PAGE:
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In the question A very strange date before 1970, I know the reason why two times looks only have difference of 1s, but sometimes we can get another value.

For example from that question:

public static void main(String[] args) throws ParseException {
    SimpleDateFormat sf = new SimpleDateFormat("yyyy-MM-dd HH:mm:ss");  
    String str3 = "1927-12-31 23:54:07";  
    String str4 = "1927-12-31 23:54:08";  
    Date sDt3 = sf.parse(str3);  
    Date sDt4 = sf.parse(str4);  
    long ld3 = sDt3.getTime() /1000;  
    long ld4 = sDt4.getTime() /1000; 
    System.out.println(ld4-ld3);
}

The output will be 353 in a timezone of Shanghai, but will be 1 in other timezones.

My question is, how to calculate the difference without timezones? How to always get the correct difference?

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4  
There is no "correct" difference. The difference depends on the timezone! –  Jacob Jul 27 '11 at 9:09
    
If you want to use the same timezone all the time, have you tried creating a Calendar object and specifying the timezone you want to use? –  Ritchie Farrant Jul 27 '11 at 9:15
    
Calendar standardCal = Calendar.getInstance(TimeZone.getTimeZone("GMT")); –  Ritchie Farrant Jul 27 '11 at 9:17
1  
@Ritchie: GMT may still have discontinuities. –  Tom Anderson Jul 27 '11 at 9:25
5  
The whole idea that the correct difference is 1 here is wrong. The correct difference is 353. Time is weird. Deal with it. –  Tom Anderson Jul 27 '11 at 9:25

3 Answers 3

up vote 1 down vote accepted

You can easily handle timezones with Joda Time.

  • You can create a DateTimeFormatter with the desired time zone and use it to parse the string. The DateTime instances can also be converted to other time zones.

  • You can ignore timezones completely by using the LocalDateTime class.

  • Also the Period class has methods like toStandardSeconds(), toStandardDuration(), normalizedStandard() etc. which "makes the assumption that all weeks are 7 days, all days are 24 hours, all hours are 60 minutes and all minutes are 60 seconds. This is not true when daylight savings time is considered, and may also not be true for some unusual chronologies. However, it is included as it is a useful operation for many applications and business rules."

Here is how to construct a timezoneless LocalDateTime either directly or by conversion from a timezoneful DateTime instance.

LocalDateTime a1 = new LocalDateTime(1927, 12, 31, 0, 0, 0, 0);
LocalDateTime a2 = new LocalDateTime(1928, 1, 2, 0, 0, 0, 0);
System.out.println(a1);
System.out.println(a2);
System.out.println(Seconds.secondsBetween(a1, a2).getSeconds()); // 172800 == 60 * 60 * 24 * 2 == 2 days without leap seconds

DateTime b1 = new DateTime(1927, 12, 31, 0, 0, 0, 0, DateTimeZone.forID("Asia/Shanghai"));
DateTime b2 = new DateTime(1928, 1, 2, 0, 0, 0, 0, DateTimeZone.forID("Asia/Shanghai"));
System.out.println(b1);
System.out.println(b2);
System.out.println(Seconds.secondsBetween(b1, b2).getSeconds());

LocalDateTime c1 = b1.toLocalDateTime();
LocalDateTime c2 = b2.toLocalDateTime();
System.out.println(c1);
System.out.println(c2);
System.out.println(Seconds.secondsBetween(c1, c2).getSeconds());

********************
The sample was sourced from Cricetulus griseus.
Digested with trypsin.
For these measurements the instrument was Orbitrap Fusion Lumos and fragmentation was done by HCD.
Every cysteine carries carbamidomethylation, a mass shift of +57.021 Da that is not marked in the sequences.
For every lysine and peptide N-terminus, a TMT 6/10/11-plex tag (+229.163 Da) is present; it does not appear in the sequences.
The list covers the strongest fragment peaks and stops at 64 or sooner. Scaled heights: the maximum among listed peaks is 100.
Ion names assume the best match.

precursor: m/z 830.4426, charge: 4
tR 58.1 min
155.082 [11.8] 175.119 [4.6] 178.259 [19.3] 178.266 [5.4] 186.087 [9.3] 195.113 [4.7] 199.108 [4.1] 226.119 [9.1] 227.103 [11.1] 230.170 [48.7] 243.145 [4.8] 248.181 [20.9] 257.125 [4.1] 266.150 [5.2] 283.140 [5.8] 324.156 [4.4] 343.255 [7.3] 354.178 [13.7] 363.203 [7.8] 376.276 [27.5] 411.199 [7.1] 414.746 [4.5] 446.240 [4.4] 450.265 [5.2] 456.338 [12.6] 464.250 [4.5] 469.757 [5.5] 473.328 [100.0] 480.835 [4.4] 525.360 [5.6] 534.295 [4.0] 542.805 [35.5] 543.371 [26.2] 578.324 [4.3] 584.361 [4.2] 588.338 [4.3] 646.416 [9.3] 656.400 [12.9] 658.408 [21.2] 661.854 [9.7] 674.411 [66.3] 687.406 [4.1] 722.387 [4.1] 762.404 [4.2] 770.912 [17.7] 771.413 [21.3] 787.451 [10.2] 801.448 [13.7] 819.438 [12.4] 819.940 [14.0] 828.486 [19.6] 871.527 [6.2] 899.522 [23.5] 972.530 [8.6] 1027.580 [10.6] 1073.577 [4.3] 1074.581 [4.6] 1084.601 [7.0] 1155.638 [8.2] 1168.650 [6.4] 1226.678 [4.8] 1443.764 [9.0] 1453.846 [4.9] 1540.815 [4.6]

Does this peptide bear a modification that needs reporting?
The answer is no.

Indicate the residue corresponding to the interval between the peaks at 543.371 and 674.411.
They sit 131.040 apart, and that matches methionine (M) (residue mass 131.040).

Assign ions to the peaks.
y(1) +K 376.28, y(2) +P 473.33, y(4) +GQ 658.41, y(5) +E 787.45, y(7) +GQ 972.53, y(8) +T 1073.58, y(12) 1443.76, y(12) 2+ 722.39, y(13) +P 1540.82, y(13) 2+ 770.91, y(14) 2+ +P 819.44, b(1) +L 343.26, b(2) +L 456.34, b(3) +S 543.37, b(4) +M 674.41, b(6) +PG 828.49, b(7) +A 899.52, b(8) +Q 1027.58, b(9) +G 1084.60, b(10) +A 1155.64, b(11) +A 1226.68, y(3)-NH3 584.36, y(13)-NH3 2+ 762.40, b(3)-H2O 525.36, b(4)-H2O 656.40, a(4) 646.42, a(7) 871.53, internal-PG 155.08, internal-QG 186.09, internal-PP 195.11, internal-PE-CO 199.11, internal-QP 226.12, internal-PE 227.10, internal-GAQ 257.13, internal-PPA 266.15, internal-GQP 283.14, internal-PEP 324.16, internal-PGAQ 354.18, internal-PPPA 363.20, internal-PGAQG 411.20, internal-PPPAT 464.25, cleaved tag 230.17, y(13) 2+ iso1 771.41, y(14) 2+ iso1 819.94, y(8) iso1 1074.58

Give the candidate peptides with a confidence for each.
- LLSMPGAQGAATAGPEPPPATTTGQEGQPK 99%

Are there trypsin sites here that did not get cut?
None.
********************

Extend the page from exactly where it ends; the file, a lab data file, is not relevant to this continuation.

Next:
This will print as follows. Notice the funny timezone in Shanghai time before its timezone adjustment in 1927.

1927-12-31T00:00:00.000
1928-01-02T00:00:00.000
172800
1927-12-31T00:00:00.000+08:05:52
1928-01-02T00:00:00.000+08:00
173152
1927-12-31T00:00:00.000
1928-01-02T00:00:00.000
172800
share|improve this answer
    
+1 on using Joda time –  Oh Chin Boon Jul 27 '11 at 9:15
    
-1 for saying it's possible, but giving no indication of how. –  Tom Anderson Jul 27 '11 at 9:20
    
Yes, but what would that solve? This particular date will parse "better" in GMT, but there are other dates where GMT will also have leap seconds and stuff. –  Thilo Jul 27 '11 at 9:20
1  
@Esko: So 353 is as "correct" as 1. The answer depends on the timezone. You cannot "calculate the difference without timezones." –  Thilo Jul 27 '11 at 9:23
1  
Thanks for the clarification. Downvote notionally removed for giving details, but a downvote notionally added for suggesting something which (a) doesn't fix the 'problem', as GMT may still have discontinuities, and (b) can be done equally well with classes in the JDK. –  Tom Anderson Jul 27 '11 at 9:27

Instead of converting each date in long put the code :

long i = (sDt4.getTime() - sDt3.getTime()) / (1000);
System.out.println(i);

Output is:

1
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I'm afraid it's not the reason why it has different values among different locales. –  Freewind May 16 '12 at 6:01
    
Yes i tried to run your code on my system it gives output 1. –  Rajshri May 16 '12 at 10:43

In Shanghai, the timezone was changed from LMT to CST at this time.

Sunday, 1 January 1928, 00:00:00 clocks were turned backward 0:05:52 hours to Saturday, 31 December 1927, 23:54:08 local standard time instead

http://www.timeanddate.com/worldclock/clockchange.html?n=237&year=1927

share|improve this answer
    
Did something similar happen with GMT as well? –  Thilo Jul 27 '11 at 9:30
    
AFAIK, GMT hasn't changed since 1675. UTC is a much more recent variation on this. en.wikipedia.org/wiki/Time_zone –  Peter Lawrey Jul 27 '11 at 9:36
    
But haven't there been leap seconds? That's not five minutes, though. en.wikipedia.org/wiki/Leap_second –  Thilo Jul 27 '11 at 9:51
    
I believe that is one of the differences between UTC and GMT. Java uses GMT which doesn't have leap seconds. Every day is exactly 24*60*60*1000 milli-seconds long. –  Peter Lawrey Jul 27 '11 at 10:07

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